By Enza Ferreri

“The owl of Minerva spreads its wings only with the falling of dusk” wrote philosopher Georg Wilhelm Friedrich Hegel. Minerva, whose sacred bird was the owl, was the Roman goddess of wisdom, and Hegel meant that historical events are understood only at their end.

Well, the Covid-19 pandemic is a historic event.

To put it more simply, hindsight is 20/20, and that applies both to individuals and societies.

So the time has come to assess the effects of lockdowns. Did they do anything to stop the spread of contagion and, even more importantly, to reduce deaths?

A useful method to find an answer is to compare countries enforcing lockdowns with countries with no or milder lockdown and to do likewise with US states.

Scientifically, this is probably the best research tool we have, as it is similar to the controlled studies in the best experimental tradition, in which there are two groups, the experimental group (in this case lockdown countries) and the control group (no-lockdown countries), as a way to test which group performs better in terms of Covid-19 cases and mortality.

Given the varying level of testing of asymptomatic populations done in different countries and regions, mortality rate is often considered more reliable than total cases rate.

Country and US State Comparisons

A comparison study of the world’s 50 countries with most Covid cases conducted by a University of Toronto team was published in the prestigious medical journal The Lancet in July 2020, concluding that mortality rates were higher in those countries with an older population and higher levels of obesity. But it said:

Lastly, government actions such as border closures, full lockdowns, and a high rate of COVID-19 testing were not associated with statistically significant reductions in the number of critical cases or overall mortality. [Emphasis added]

Economists of University of California Los Angeles and other institutions studied 23 countries and 25 U.S. states with very different lockdown policies and found a regular pattern in all of them, regardless of severity of social restrictions and lockdown measures:

[T]he growth rates of daily deaths from COVID-19 fell from a wide range of initially high levels to levels close to zero within 20-30 days after each region experienced 25 cumulative deaths. Second: after this initial period, growth rates of daily deaths have hovered around zero or below everywhere in the world…

Our findings in Fact 2 and Fact 3 further raise doubt about the importance in NPI’s (lockdown policies in particular) in accounting for the evolution of COVID-19 transmission rates over time and across locations. Many of the regions in our sample that instated lockdown policies early on in their local epidemic, removed them later on in our estimation period, or have have not relied on mandated NPI’s much at all. Yet, effective reproduction numbers in all regions have continued to remain low relative to initial levels indicating that the removal of lockdown policies has had little effect on transmission rate. [Emphasis added]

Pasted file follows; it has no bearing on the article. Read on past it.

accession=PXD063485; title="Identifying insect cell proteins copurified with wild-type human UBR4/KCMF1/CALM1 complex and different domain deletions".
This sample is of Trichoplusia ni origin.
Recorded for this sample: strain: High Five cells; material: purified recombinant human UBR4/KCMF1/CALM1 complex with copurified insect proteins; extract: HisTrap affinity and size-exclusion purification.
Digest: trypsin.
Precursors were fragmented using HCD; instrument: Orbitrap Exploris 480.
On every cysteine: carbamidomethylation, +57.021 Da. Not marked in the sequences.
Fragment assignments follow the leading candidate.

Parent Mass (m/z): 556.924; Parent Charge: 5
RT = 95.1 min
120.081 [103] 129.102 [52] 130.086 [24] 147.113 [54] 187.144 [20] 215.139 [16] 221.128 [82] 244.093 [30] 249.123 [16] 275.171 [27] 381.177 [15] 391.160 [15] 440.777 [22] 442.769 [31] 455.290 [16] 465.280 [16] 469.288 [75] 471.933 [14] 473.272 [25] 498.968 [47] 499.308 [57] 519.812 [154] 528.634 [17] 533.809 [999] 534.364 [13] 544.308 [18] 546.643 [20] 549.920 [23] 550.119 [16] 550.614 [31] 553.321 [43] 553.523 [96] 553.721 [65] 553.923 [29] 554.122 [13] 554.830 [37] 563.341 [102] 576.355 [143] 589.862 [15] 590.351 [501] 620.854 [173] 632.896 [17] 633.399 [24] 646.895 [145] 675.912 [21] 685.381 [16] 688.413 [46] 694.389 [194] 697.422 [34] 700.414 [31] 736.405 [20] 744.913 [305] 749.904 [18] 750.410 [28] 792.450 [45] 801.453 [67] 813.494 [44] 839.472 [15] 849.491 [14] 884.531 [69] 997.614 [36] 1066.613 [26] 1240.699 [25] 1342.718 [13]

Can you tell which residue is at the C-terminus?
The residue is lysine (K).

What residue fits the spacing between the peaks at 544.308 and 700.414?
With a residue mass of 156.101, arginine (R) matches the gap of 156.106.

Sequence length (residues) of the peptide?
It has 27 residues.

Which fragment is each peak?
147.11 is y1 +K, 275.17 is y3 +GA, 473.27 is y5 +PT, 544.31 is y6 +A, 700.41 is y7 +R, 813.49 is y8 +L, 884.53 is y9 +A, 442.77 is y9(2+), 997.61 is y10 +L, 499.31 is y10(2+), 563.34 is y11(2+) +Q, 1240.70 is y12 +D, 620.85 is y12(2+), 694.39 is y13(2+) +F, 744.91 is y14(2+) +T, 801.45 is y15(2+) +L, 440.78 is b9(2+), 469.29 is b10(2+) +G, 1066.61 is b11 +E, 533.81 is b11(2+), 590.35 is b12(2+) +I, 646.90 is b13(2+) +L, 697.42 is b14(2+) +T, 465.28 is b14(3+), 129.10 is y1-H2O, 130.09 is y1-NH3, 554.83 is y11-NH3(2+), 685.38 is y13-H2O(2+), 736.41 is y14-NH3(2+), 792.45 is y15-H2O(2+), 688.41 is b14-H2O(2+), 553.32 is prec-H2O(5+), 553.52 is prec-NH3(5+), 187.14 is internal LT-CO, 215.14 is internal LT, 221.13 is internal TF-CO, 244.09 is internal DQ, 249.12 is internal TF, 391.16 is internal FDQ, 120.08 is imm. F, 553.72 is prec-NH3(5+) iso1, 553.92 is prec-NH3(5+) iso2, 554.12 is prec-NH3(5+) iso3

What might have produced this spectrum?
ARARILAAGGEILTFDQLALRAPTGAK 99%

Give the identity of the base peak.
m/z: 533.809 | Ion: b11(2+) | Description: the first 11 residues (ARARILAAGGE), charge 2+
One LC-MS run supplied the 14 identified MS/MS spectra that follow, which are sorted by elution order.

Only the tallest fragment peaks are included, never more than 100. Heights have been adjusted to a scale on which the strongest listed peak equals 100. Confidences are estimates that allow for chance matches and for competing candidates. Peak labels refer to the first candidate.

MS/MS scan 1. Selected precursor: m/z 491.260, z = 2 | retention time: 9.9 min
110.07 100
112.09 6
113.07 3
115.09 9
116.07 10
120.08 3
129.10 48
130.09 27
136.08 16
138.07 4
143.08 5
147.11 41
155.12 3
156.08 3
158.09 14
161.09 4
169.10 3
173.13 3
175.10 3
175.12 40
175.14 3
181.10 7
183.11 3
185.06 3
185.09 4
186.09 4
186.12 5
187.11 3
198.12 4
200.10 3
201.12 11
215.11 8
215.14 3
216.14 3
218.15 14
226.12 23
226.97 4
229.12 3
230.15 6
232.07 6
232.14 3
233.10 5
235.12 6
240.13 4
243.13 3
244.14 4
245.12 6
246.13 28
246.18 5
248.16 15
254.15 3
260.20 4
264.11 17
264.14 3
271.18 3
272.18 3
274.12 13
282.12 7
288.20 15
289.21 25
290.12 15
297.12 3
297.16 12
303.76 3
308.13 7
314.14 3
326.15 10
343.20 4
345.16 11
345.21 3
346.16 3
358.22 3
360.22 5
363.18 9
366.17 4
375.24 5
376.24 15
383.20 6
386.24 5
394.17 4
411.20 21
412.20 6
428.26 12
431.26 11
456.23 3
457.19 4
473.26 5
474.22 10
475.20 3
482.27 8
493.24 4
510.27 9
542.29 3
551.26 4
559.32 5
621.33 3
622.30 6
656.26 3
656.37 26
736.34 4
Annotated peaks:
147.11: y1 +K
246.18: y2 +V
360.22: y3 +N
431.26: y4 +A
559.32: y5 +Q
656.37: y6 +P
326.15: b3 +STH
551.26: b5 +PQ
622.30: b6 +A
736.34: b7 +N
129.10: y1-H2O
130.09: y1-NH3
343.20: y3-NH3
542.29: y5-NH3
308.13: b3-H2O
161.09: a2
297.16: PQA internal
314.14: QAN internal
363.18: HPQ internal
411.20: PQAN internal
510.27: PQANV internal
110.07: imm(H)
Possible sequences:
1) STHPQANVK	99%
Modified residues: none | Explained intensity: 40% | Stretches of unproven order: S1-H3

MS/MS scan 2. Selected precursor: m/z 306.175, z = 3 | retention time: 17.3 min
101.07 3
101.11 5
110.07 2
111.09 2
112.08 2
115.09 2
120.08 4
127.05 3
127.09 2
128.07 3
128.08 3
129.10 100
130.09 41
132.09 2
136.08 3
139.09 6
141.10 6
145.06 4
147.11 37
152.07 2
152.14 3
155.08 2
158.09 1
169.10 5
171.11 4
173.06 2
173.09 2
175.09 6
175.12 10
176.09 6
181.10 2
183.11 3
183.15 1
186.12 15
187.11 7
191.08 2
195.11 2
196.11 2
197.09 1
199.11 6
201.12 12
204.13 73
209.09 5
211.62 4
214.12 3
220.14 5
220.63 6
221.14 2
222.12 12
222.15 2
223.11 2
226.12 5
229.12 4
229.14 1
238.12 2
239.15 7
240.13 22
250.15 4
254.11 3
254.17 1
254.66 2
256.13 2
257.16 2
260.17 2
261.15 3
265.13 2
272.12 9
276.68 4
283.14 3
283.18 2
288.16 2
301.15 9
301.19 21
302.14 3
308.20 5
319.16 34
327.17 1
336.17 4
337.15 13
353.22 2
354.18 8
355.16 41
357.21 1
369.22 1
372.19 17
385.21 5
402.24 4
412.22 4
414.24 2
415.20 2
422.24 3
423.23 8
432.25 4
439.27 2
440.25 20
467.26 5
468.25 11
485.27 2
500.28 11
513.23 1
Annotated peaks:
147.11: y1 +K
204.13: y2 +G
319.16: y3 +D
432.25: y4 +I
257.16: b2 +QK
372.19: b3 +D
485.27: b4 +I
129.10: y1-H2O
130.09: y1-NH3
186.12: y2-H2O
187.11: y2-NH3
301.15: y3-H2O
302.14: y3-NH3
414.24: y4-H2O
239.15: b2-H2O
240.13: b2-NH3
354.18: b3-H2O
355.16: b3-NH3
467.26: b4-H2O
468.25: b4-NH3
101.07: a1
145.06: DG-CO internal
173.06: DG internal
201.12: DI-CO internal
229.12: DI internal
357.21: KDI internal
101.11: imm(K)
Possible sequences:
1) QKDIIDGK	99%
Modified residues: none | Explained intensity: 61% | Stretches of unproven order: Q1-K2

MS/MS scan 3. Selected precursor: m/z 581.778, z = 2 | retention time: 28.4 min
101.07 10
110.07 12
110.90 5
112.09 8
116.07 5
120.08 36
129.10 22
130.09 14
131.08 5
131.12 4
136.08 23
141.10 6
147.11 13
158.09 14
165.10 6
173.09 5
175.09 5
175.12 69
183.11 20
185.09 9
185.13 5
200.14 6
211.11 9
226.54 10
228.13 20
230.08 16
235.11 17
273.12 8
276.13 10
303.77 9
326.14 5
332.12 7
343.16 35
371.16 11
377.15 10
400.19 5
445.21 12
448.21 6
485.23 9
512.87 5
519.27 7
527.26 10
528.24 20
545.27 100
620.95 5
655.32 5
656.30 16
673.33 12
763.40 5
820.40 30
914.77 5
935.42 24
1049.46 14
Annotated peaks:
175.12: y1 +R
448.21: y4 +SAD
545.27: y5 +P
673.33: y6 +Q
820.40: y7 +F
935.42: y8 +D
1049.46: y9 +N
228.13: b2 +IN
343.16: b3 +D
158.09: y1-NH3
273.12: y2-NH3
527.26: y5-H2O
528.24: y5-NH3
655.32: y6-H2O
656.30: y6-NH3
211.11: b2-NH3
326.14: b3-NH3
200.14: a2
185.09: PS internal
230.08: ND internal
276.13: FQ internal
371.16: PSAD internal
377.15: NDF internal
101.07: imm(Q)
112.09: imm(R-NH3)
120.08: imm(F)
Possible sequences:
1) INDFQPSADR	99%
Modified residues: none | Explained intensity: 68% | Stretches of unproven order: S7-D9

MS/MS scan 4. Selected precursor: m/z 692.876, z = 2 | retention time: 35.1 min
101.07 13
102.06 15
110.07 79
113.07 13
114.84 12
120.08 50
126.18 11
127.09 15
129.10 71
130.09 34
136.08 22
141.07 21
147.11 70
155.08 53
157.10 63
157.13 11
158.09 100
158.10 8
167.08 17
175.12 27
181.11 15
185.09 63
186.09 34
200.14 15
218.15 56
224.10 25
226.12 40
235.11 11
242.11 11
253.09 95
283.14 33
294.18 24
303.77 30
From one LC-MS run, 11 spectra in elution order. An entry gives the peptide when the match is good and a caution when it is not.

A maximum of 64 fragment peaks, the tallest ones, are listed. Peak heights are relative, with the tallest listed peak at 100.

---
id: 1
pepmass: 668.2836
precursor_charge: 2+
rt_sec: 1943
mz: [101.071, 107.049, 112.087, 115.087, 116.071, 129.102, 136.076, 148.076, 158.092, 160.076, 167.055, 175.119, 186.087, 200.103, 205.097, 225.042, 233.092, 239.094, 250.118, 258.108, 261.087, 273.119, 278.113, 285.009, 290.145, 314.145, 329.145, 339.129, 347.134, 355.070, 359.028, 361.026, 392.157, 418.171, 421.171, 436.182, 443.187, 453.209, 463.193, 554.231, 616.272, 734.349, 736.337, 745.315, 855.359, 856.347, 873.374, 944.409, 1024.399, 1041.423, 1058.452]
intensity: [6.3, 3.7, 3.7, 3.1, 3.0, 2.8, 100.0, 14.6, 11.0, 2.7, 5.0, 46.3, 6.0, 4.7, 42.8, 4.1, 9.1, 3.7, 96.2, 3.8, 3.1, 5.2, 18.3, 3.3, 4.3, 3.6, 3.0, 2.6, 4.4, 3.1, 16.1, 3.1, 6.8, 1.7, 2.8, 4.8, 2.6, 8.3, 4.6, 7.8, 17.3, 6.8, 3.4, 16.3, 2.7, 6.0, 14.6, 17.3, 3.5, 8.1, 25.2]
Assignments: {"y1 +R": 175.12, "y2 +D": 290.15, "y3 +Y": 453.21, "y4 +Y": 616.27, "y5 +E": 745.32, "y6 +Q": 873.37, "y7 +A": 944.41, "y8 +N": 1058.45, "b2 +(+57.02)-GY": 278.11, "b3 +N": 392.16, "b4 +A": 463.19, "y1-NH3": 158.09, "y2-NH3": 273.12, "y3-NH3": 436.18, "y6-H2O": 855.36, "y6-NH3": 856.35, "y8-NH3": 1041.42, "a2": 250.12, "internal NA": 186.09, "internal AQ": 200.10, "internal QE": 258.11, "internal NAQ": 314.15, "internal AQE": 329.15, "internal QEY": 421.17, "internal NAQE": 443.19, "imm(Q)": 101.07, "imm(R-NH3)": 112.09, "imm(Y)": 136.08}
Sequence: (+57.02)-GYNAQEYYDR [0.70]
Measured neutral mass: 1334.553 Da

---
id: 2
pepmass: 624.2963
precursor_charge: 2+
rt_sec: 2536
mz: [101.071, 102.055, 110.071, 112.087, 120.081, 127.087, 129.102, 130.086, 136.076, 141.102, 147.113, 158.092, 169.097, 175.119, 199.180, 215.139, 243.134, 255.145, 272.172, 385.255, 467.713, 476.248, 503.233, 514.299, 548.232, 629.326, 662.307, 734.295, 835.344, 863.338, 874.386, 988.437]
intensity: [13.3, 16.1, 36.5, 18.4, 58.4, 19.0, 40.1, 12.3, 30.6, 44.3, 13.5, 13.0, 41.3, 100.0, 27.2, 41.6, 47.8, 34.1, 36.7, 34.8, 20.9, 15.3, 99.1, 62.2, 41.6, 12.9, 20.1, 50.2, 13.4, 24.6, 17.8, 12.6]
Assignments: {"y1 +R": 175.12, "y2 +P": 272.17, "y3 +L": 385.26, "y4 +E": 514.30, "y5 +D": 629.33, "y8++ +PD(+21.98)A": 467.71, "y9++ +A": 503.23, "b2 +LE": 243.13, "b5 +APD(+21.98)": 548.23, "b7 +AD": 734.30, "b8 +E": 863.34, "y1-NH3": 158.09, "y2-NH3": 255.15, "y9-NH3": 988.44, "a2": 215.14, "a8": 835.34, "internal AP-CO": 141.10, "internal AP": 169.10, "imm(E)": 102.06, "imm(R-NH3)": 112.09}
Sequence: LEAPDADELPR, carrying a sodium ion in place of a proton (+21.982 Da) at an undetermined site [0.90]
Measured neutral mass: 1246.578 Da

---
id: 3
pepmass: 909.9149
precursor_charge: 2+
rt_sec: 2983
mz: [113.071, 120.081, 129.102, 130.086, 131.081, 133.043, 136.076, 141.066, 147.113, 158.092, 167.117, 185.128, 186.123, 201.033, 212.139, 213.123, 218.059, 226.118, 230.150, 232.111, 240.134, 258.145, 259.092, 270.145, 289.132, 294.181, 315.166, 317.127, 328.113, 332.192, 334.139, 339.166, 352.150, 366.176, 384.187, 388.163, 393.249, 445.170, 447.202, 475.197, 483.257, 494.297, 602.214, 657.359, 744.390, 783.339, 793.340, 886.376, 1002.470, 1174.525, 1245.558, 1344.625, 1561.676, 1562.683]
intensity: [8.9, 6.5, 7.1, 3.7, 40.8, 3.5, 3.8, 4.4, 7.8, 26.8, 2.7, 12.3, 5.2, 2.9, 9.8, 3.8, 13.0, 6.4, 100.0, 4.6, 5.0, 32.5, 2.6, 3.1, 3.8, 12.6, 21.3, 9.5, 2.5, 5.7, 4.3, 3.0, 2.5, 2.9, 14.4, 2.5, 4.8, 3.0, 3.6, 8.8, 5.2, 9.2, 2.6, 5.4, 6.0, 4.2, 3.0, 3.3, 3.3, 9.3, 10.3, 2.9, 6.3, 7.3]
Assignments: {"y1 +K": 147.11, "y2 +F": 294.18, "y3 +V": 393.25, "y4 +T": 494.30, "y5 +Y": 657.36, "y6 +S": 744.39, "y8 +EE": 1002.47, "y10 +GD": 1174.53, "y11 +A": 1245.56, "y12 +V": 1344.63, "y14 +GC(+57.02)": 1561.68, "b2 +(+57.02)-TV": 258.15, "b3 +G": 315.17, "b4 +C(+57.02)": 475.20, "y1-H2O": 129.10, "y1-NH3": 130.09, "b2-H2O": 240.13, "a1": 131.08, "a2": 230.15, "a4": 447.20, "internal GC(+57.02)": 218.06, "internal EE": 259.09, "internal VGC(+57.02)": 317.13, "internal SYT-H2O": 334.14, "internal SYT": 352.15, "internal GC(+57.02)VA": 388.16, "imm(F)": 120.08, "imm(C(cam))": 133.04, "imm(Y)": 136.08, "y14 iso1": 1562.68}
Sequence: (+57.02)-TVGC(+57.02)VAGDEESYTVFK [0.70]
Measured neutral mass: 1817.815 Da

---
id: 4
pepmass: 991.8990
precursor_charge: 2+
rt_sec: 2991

The USA has a comparison within the country itself.

After Florida Governor Ron DeSantis removed many lockdown restrictions in late September 2020, opting instead for just encouraging people to behave responsibly, Fauci said that Florida was asking for trouble.

The previous July, Adam Weinstein of The New Republic had written in the same vein but even stronger terms that DeSantis was leading people “on a Death March”.

And yet this shown in the graph was the effect.

Florida, with milder lockdown, recorded fewer Covid hospitalizations
Florida, with milder lockdown, recorded fewer Covid hospitalizations

Florida outperformed other US states with stringent, lengthier lockdowns in Covid results.

Florida, it must be recalled, has one of the highest percentages of elderly in the US, the only state, along with Maine, with over 20% of its population aged 65 or older, the group most at risk of Covid-19 illness, which makes such a result even more remarkable.

Florida’s deaths per million people is still below lockdowned states like New York.

Professor of Molecular Biology Douglas Axe, co-author of one of the most sensible books on the exaggerated response to the new coronavirus, The Price of Panic: How the Tyranny of Experts Turned a Pandemic into a Catastrophe , twitted a month ago:

This spring, caseloads were not consistently higher in parts of the U.S. that had relaxed masking and social distancing measures (like Florida and Texas) than in regions that remained vigilant.

“If Florida”, writes columnist John Tierney, “had simply done no worse than the rest of the country during the pandemic, that would have been enough to discredit the lockdown strategy. But the outcome of this experiment was even more damning: Florida’s age-adjusted COVID mortality rate is lower than that of all but 10 other states.”


As of today, 14/09/2021, Taiwan, an island country in East Asia off the coast of China of nearly 24 million people, is 152nd in the world for number of total Covid cases from the beginning of the epidemic (16,098), in 205th place for total number of cases per million people (674) and in 175th place for number of Covid deaths per million people (35).

Despite its closeness to China, it is one of the countries least affected by Covid-19, and it never imposed a real lockdown.

In this year’s spring, after a temporary surge in cases, Taiwanese adopted voluntary measures, avoiding public spaces and delaying appointments.

In July 2021 the situation was again under control, with number of new daily cases rapidly falling.

Image by Queven from Pixabay